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United States Department of Agriculture

Agricultural Research Service

Research Project: RESPONSE OF DIVERSE RICE GERMPLASM TO BIOTIC AND ABIOTIC STRESSES Title: Molecular evolution of the sh4 shattering locus in U.S. weedy rice

Authors
item Thurber, Carrie -
item Reagon, Michael -
item Gross, Briana -
item Olsen, Kenneth -
item Jia, Yulin
item Caicedo, Ana -

Submitted to: Molecular Ecology
Publication Type: Peer Reviewed Journal
Publication Acceptance Date: February 19, 2010
Publication Date: June 24, 2010
Citation: Thurber, C.S., Reagon, M., Gross, B.L., Olsen, K.M., Jia, Y., Caicedo, A.L. 2010. Molecular evolution of the sh4 shattering locus in U.S. weedy rice. Molecular Ecology. 19:3271-3284.

Interpretive Summary: Shattering is one of the predominant weedy traits of rice. In the United States, it was known that the genomic identity of weedy rice is shared with exotic domesticated cultivars. The shattering phenotype in a collection U.S. weedy rice accessions, as well as wild and cultivated relatives previously characterized for genomic diversity was investigated. In contrast to a decrease in shattering ability seen in cultivated groups it was found that all U.S. weedy rice groups shatter seeds easily regardless of origin. We sequenced the shattering locus, sh4, in weedy rice; showing that all cultivated and weedy rice share similar haplotypes at sh4, and all contain a single derived mutation associated with decreased seed shattering. Our data suggest strongly that weed rice was evolved from domesticated backgrounds.

Technical Abstract: Cultivated rice fields worldwide are plagued with weedy rice, a congeneric weed of cultivated rice (Oryza sativa L.). The persistence of weedy rice has been attributed, in part, to its ability to shatter (disperse) seed prior to crop harvesting. In the United States, separately evolved weedy rice groups have been shown to share genomic identity with exotic domesticated cultivars. Here, we investigate the shattering phenotype in a collection U.S. weedy rice accessions, as well as wild and cultivated relatives previously characterized for genomic diversity. We find that all U.S. weedy rice groups shatter seeds easily, despite multiple origins, and in contrast to a decrease in shattering ability seen in cultivated groups. We assessed allelic identity and diversity at the major shattering locus, sh4, in weedy rice; we find that all cultivated and weedy rice, regardless of population, share similar haplotypes at sh4, and all contain a single derived mutation associated with decreased seed shattering. Our data constitutes the strongest evidence to date of an evolution of weeds from domesticated backgrounds. The combination of a shared cultivar sh4 allele and a highly shattering phenotype, suggests that U.S. weedy rice groups must have re-acquired the shattering trait after divergence from their progenitors through alternative genetic mechanisms.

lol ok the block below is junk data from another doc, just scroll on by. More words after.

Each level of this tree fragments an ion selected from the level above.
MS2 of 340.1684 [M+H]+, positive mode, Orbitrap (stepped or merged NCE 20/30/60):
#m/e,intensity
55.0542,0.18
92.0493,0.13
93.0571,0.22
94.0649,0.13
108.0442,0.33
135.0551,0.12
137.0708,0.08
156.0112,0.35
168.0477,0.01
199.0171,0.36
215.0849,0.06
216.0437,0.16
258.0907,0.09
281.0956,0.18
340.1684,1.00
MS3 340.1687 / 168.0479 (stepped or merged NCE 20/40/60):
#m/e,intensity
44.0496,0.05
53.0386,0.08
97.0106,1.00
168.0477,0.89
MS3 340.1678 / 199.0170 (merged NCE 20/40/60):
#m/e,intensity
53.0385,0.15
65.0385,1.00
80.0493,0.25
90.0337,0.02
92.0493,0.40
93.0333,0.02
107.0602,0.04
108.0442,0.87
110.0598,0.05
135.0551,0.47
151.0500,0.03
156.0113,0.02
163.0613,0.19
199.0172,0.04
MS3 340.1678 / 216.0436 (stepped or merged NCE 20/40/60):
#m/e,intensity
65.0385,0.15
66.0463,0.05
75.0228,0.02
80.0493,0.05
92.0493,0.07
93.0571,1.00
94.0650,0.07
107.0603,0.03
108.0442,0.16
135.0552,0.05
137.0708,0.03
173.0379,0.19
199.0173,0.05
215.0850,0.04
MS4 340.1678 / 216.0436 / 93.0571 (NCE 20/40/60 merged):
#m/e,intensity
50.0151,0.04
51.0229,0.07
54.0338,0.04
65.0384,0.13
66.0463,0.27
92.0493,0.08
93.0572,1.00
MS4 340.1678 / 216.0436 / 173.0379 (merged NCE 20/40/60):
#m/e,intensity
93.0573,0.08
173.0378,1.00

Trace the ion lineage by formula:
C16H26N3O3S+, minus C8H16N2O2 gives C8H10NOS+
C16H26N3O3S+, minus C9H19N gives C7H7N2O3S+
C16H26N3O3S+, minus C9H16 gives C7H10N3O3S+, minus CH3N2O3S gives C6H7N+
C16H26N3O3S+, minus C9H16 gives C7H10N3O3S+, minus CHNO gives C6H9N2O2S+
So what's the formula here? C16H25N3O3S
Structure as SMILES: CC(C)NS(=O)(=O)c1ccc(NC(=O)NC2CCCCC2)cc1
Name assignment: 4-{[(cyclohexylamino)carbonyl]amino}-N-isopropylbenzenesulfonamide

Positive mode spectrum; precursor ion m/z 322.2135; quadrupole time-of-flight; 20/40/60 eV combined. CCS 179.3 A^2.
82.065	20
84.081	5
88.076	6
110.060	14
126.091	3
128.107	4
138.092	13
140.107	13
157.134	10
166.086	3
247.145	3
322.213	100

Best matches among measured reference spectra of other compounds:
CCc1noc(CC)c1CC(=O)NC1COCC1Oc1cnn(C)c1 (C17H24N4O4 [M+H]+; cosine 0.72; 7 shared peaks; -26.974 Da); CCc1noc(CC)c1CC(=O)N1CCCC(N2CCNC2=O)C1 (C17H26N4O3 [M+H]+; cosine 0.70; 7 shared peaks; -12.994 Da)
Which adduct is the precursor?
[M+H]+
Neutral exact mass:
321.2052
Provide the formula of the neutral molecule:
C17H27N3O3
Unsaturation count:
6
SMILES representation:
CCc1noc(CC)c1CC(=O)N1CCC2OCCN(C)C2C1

Last Modified: 12/18/2014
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